A two-week quarantine period for people arriving in the UK will be introduced, the government has said.
The measures are being imposed to try to prevent imported coronavirus cases infecting the population.
What are the new quarantine rules?
In its Covid-19 Recovery Strategy document, the government says quarantine measures for people arriving in the UK will be introduced “as soon as possible”.
If international travellers cannot say where they plan to self-isolate, then they will do so in accommodation arranged by the government.
The rules will not just apply to air passengers, but also to those arriving by ferry or train.
There will be some exemptions for people arriving from the Republic of Ireland as part of the Common Travel Area, and the government has already said in a separate statement that travellers from France would be exempt too.
There will also be further exemptions to allow “continued security of supply into the UK” and to support national security and critical infrastructure requirements.
Industry body Airlines UK said the policy would need “a credible exit plan” and should be reviewed weekly. UK airports fear the measures will have devastating impact on their industry and the wider economy.
Should people be flying?
In its latest travel guidance, the government recommends only travelling when absolutely necessary.
Passengers displaying any symptoms of coronavirus should not travel.
International travellers should consult the latest FCO travel advice, and check the guidance from their destination country.
They should discuss their specific plans with their airline and inform their travel insurance provide before they fly.
The Health Secretary Matt Hancock told ITV’s This Morning programme that “big, lavish international holidays” were unlikely to be possible this summer.
What about social distancing on flights?
The government guidance says all flight passengers should remain 2m (6ft) apart from other people wherever possible.
Passengers should also follow guidance from their travel operator about where to stand or sit during their journey.
However, social distancing is a massive challenge for airports and airlines, with Heathrow boss John Holland-Kaye saying it is “physically impossible”.
Air Lingus said it would review its procedures following a claim it did not maintain social distancing among passengers on a Belfast-London flight.
EasyJet has said it plans to keep the middle seats on planes empty for a time. Emirates and the US airline Delta have announced similar plans.
But Michael O’Leary, the boss of Ryanair, has said empty seats do not ensure safe social distancing and are financially nonviable.
The International Air Transport Association (IATA), the body representing global airlines, says leaving the middle seat empty would not improve passenger safety. It says most airlines would not have made money last year if a third of the seats had been removed.
What about face masks, gloves and temperature checks?
The government is now recommending that all flight passengers should consider wearing a face covering.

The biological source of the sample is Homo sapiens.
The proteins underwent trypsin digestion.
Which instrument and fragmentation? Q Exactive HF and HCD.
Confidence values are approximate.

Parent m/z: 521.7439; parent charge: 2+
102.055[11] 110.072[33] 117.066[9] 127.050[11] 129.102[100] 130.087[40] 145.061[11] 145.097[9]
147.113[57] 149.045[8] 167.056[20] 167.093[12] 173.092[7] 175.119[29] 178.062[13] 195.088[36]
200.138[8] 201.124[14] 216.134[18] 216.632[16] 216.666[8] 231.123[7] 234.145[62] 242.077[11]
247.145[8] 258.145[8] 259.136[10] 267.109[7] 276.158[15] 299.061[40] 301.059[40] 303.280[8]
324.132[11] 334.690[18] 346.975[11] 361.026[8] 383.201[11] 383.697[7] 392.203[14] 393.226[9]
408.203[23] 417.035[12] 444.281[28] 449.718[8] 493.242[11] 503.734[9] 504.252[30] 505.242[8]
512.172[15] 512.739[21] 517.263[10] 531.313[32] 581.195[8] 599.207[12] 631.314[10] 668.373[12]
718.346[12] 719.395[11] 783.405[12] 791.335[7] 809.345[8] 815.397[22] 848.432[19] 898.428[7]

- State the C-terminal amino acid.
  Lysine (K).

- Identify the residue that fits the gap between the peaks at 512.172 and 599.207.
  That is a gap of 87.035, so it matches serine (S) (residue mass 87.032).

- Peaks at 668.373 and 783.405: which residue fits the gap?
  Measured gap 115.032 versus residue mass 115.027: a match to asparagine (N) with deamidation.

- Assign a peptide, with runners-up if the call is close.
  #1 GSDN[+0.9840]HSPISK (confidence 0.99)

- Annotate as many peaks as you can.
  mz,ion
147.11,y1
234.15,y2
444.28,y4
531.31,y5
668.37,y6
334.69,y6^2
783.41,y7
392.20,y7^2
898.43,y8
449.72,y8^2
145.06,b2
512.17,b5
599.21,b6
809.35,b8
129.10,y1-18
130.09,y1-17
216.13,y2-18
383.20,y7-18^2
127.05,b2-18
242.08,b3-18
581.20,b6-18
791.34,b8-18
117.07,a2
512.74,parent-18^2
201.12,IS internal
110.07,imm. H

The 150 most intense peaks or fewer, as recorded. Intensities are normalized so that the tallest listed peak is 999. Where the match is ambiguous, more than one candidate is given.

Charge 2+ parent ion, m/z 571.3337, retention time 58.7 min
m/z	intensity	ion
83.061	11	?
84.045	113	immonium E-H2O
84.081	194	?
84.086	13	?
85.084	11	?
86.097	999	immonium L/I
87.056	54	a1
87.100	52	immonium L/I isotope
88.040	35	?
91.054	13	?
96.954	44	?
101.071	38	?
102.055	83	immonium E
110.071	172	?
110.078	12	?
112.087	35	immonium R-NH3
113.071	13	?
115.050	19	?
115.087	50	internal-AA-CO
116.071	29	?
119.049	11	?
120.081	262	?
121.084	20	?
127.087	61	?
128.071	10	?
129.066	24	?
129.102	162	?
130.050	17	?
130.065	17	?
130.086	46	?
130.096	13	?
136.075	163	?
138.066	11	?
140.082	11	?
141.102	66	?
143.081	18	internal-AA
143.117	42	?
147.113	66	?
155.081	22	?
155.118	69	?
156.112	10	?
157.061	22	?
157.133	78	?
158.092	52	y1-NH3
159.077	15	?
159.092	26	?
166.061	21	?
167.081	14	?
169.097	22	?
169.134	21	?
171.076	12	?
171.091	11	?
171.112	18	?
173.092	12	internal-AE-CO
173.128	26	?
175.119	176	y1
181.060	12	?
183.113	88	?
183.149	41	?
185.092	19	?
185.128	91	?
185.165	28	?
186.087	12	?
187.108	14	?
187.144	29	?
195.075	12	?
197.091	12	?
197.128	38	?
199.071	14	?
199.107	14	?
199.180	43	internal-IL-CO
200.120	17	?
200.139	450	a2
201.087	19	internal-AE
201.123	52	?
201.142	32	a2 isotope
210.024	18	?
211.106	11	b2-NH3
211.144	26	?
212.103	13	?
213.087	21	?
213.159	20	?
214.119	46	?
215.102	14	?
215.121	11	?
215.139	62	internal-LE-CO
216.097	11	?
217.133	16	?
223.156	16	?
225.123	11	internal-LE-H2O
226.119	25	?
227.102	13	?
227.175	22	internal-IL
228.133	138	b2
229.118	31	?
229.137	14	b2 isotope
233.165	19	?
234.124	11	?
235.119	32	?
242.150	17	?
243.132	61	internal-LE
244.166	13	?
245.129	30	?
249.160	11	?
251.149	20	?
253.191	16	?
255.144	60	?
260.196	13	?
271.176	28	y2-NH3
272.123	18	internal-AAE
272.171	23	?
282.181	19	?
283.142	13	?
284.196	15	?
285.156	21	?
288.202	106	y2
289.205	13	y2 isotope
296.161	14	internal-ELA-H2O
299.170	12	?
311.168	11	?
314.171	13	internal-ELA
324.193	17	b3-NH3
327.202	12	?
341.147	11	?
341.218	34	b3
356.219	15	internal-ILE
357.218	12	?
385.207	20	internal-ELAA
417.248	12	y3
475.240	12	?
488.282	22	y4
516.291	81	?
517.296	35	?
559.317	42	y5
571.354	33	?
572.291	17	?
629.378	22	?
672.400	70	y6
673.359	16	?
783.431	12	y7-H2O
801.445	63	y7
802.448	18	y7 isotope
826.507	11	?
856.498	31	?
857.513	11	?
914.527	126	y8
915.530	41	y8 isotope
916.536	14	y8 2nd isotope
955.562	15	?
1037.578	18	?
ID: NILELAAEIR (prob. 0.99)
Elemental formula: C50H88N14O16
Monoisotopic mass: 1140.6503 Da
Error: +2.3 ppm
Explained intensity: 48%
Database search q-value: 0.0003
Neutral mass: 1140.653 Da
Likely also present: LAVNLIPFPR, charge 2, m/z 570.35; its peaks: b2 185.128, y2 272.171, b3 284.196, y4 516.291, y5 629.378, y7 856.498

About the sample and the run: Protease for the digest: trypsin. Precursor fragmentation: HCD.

People travelling through Manchester, Stansted and East Midlands airports have already been told to cover their faces and wear gloves.
Passengers will be given face coverings and gloves initially. Airport staff will also wear them.
Manchester Airports Group, which owns the sites, said the measure will show “one way in which air travel can be made safe”.
Some temperature screening trials will also be conducted at Stansted. Heathrow, one of the world’s busiest airports, is already trialling large-scale temperature checks.
Chief executive John Holland-Kaye has called for a common international standard for health screening at airports “to build confidence in international travel”.
Air France says passengers will be temperature checked before flying from 11 May. The carrier is also making face masks compulsory – similar to several US airlines.
How many people are still flying?
Far fewer people have been flying since the Foreign Office advised against international travel.
Between 16 and 22 April, for example, the number of air passengers coming into the UK was 99% lower than the same period in 2019.
American Airlines said social distancing had been possible “for all passengers”, suggesting that its aircraft have a lot of empty seats. And Virgin Atlantic said many of its flights in April were only a quarter full.
Meanwhile, Ryanair carried 40,000 passengers in April – down from 13.5 million in the same month last year.
The airline has said it plans to reintroduce 40% of its flights from 1 July, subject to travel restrictions being lifted and safety measures being brought in at airports.
The airline will operate nearly 1,000 flights a day, bringing back nearly all of its pre-Covid-19 route network.
British Airways is reviewing its plans to run 50% of its schedule from July, because of new quarantine rules.
Easyjet told the BBC that it “does not currently have a date for restarting flights,” but said it was keeping the situation under review. “We remain hopeful we will be flying over the summer,” the company added.
Source: BBC News